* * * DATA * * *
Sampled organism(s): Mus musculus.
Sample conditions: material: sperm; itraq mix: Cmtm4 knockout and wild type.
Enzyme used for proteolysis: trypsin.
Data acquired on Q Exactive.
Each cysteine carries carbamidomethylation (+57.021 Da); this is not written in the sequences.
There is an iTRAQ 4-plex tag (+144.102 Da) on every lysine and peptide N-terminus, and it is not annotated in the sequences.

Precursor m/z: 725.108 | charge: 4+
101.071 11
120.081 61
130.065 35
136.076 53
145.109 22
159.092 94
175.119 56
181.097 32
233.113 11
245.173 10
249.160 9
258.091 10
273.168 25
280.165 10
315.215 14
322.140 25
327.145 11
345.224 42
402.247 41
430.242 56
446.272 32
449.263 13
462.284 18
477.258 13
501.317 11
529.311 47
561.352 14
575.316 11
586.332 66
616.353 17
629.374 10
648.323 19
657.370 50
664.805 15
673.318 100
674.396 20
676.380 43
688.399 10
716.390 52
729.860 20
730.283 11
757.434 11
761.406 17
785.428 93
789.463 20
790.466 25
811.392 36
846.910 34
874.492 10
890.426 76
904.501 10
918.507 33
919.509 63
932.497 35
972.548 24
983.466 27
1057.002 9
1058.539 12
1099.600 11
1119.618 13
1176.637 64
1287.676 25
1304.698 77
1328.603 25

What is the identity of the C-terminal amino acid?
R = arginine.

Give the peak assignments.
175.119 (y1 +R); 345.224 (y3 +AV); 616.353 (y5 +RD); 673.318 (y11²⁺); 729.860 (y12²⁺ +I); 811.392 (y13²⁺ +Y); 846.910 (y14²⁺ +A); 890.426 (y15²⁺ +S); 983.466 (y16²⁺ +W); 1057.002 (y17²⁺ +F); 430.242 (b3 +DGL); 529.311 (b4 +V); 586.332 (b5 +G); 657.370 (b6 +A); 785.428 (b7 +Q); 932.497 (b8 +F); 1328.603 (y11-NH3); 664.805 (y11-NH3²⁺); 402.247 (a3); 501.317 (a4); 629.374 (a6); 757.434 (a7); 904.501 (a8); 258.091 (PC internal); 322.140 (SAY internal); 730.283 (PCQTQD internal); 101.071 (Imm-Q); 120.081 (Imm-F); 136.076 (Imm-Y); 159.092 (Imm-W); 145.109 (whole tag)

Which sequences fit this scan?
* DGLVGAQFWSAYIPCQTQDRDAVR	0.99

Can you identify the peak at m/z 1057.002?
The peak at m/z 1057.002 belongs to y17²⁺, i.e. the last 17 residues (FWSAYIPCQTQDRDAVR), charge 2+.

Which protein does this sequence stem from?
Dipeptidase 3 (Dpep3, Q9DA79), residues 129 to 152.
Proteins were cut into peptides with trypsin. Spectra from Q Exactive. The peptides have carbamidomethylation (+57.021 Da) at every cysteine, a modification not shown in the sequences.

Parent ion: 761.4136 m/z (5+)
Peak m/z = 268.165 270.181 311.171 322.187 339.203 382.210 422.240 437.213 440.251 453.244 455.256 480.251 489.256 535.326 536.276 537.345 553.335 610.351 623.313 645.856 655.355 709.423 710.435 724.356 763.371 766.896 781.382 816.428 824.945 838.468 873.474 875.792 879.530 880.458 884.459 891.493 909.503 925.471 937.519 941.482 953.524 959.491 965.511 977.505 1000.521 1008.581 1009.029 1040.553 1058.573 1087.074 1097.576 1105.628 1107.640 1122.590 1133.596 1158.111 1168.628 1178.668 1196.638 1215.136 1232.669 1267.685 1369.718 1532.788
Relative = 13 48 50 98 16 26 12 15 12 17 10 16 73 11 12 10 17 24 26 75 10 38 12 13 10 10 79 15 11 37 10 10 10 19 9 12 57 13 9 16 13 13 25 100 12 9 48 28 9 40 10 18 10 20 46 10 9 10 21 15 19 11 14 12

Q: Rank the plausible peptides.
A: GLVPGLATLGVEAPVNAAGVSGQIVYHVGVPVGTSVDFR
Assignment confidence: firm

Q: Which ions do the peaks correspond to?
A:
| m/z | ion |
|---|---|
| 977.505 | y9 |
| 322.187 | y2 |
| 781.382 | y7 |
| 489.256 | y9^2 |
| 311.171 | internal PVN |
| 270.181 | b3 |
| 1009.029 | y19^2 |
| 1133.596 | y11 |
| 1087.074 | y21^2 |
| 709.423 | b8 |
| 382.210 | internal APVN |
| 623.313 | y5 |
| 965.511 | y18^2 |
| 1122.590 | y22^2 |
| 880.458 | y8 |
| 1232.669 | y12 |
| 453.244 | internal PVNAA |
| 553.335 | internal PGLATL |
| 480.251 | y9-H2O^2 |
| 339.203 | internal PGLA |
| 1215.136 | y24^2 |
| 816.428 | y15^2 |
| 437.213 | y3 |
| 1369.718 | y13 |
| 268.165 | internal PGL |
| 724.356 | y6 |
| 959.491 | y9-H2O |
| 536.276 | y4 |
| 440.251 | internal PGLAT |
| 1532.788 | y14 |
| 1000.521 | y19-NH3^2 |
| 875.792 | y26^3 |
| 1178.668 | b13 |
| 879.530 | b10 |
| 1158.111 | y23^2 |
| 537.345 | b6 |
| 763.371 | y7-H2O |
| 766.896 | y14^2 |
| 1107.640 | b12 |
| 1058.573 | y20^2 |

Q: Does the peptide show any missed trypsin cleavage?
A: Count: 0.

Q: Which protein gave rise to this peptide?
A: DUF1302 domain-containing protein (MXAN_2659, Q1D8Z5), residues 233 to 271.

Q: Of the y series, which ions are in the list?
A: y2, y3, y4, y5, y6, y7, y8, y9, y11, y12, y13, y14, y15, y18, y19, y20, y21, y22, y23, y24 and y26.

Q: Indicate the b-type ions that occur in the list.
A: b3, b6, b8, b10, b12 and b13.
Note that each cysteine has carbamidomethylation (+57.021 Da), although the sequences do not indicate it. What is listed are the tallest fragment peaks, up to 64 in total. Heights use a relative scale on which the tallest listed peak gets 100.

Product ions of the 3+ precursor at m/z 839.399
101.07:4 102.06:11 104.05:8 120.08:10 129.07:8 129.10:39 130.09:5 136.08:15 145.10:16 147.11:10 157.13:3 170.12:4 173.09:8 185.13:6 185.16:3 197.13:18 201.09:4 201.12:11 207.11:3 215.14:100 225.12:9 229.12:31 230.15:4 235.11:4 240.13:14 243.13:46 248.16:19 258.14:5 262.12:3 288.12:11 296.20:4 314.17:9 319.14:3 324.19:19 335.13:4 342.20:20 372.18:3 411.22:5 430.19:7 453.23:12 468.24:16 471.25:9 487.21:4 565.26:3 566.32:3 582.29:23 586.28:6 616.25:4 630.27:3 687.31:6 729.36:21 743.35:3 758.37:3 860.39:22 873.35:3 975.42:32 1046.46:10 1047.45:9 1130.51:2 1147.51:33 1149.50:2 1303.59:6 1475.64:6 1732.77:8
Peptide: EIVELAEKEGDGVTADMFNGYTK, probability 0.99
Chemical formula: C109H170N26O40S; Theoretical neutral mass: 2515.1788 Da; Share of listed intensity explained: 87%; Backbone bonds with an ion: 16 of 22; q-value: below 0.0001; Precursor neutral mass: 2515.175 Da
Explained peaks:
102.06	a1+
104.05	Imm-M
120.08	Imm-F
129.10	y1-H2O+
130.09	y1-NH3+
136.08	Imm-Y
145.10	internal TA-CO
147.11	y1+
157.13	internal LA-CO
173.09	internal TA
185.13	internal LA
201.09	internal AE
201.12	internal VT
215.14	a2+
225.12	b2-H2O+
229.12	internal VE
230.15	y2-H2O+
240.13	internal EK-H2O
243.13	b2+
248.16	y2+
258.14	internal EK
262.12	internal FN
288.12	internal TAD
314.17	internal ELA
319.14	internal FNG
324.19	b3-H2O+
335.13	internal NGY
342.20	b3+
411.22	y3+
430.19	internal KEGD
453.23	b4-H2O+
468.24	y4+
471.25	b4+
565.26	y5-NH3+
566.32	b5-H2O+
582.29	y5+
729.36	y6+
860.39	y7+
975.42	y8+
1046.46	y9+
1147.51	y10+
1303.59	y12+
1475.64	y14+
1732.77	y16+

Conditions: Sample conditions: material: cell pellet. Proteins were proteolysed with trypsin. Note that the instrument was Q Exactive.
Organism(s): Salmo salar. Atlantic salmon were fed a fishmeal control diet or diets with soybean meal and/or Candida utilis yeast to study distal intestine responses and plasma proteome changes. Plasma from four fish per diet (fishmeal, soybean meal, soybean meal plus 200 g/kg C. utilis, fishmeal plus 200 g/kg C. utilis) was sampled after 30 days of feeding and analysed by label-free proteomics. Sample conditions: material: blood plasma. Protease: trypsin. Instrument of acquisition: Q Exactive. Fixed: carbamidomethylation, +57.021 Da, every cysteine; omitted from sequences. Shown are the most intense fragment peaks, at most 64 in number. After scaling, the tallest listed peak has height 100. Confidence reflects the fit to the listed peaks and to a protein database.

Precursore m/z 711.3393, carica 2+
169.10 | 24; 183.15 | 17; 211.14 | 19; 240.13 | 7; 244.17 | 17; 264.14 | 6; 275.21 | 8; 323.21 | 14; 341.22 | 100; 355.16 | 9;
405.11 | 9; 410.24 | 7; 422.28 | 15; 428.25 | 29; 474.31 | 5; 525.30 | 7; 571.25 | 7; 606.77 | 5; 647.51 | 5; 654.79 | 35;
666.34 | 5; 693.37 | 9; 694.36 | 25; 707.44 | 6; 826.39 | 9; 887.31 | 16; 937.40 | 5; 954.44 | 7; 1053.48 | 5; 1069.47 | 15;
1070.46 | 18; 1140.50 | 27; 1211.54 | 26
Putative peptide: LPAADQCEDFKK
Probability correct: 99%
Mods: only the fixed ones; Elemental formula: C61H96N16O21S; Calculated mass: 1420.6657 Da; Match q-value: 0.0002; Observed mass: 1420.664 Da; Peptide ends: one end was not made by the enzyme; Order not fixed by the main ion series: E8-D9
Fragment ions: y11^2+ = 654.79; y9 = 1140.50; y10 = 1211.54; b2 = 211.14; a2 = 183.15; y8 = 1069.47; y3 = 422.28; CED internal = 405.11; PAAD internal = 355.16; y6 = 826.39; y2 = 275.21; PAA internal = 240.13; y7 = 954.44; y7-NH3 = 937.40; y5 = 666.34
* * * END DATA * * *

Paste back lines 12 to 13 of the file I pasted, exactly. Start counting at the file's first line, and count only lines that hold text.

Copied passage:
145.109 22
159.092 94